The High Price of Higher Education

The High Price of Higher Education


First semester for a Hockaday senior is sometimes thought of as a period of individuality, a time when she’ll write college essays that reflect her personality, decide what field of study to concentrate in and select which of the thousands of universities to submit applications to.

Yet although the experience of applying to college varies from applicant to applicant, the steps within the process remain essentially the same. Everyone has to write essays, everyone has to take standardized testing and everyone has to face the costs of applying to these schools.

In January, I submitted the last of my 10 college applications, which, including the SAT and SAT Subject score reports required by each school I applied to, amounted to a grand total of $961.50. This number does not include the cost of financial aid forms, standardized testing classes, college visits and college-related books my family has had to pay for over the last few years.

Hockaday’s college counselors recommend seniors apply to between seven and 10 colleges, which means that, based on the average college application fee of $38.39 as of spring last year according to U.S. News, an applicant would hypothetically spend between $269 and $384 on college applications alone. Many of the highly-ranked schools that Hockaday students often apply to charge much more than this amount; for example, Stanford charges its applicants $90. Additionally, each SAT score report costs $11.25.

Perhaps I’ve lived too much of a sheltered life, but the subject of how much applying to college would cost had never occurred to me when I first began submitting applications last fall. Between college visits and standardized testing classes, I always knew that the college application process could be very expensive for some students. But visiting a college campus or taking test preparation classes were, at the end of the day, optional. What most surprised me was that the steep fees included in the actual applications and test score reports were not, in fact, so optional.

Before I go any further, let me acknowledge that I understand that these fees are necessary for the maintenance of the admissions department of each university. But consider the thousands of millions of dollars of debt that the majority of college students are facing today. Can high school seniors afford to spend so much money on a college they haven’t been accepted to yet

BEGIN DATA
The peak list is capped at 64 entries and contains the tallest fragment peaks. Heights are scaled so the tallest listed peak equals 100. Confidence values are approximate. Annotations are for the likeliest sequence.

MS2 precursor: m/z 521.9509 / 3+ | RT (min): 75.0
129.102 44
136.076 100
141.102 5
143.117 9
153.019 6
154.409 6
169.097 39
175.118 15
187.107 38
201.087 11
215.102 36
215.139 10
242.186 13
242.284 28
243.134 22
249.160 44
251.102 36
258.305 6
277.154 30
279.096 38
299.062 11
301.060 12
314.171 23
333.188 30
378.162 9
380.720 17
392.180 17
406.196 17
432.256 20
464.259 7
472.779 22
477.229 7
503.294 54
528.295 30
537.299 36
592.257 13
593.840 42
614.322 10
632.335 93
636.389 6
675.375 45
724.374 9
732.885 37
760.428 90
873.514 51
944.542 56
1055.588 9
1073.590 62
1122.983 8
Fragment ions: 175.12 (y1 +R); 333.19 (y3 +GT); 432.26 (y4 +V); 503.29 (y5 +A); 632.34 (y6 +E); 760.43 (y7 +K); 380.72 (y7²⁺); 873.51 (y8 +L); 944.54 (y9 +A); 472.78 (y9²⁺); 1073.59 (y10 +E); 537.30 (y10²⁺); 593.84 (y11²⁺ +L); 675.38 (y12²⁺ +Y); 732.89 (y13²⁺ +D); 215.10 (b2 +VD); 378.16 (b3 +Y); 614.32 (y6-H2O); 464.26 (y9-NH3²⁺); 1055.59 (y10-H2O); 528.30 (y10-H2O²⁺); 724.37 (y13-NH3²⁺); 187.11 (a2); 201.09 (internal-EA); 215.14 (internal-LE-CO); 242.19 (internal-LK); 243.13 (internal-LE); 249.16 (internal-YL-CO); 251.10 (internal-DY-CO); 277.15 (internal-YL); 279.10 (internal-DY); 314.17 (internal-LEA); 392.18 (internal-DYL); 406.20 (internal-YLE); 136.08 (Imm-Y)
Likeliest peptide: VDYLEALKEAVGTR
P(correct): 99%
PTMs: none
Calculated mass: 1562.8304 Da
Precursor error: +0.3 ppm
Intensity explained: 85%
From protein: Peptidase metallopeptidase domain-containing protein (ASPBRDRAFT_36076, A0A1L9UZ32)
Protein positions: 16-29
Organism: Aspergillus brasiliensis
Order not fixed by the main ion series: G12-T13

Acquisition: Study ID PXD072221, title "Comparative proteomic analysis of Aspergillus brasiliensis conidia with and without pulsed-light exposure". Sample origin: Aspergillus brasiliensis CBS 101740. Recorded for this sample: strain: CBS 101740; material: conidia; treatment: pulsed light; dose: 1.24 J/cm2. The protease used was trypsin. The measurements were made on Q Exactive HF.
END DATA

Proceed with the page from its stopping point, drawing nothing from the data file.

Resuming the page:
before they have even set foot on its campus?

According to a survey of the Class of 2014 conducted in January, 92 percent of seniors believe that applying to college is too expensive. Even filling out financial forms, such as the CSS/Financial Aid Profile, which requires students to pay $25 for the first school they submit the form to and $16 for each additional school, demands money. Is it just me or is it ironic that students who choose to apply for financial aid must pay money to do so?

There are fee waivers available for students from low-income families or who academically distinguish themselves from other applicants. This fall, I made the mistake of automatically deleting emails and throwing away paper mail from colleges that didn’t seem like they actually pertained to me (Every upperclassman understands just how vociferous and aggressive colleges that promote themselves over emails can get). The one time I did open a letter from a college I decided to apply to, the admissions office offered me a fee waiver if I applied. At the
time, because the cost of applying to college simply wasn’t on my mind, I disregarded the letter and forgot about it until about two months later, when the reality of how expensive the college application process was hit me.
The process of attempting to obtain college application fee waivers is an indefinite one.

The CollegeBoard website explains student eligibility in quite ambiguous terms: “Eligibility is determined by family income or by participation in a public assistance or other program for economically disadvantaged families. The income guidelines are based on those of the federal free and reduced-price lunch program.”

Because Hockaday doesn’t follow the public school lunch program, a Hockaday senior seeking financial assistance would have to fill out all of the necessary paperwork only to possibly receive fee waivers. Furthermore, each student can only receive and use up to four “Request for Waiver of College Application Fee” forms. This guideline severely limits the number of schools she can apply to.

I  only wish that in the so-called land of opportunity, applying to college was less expensive.

Considering the rising price of tuition and the millions of students who are enrolling in U.S. colleges, surely universities can afford to lower application fees.

Colleges are businesses, and there is no customer as eager as a prospective student.

– Amy Tao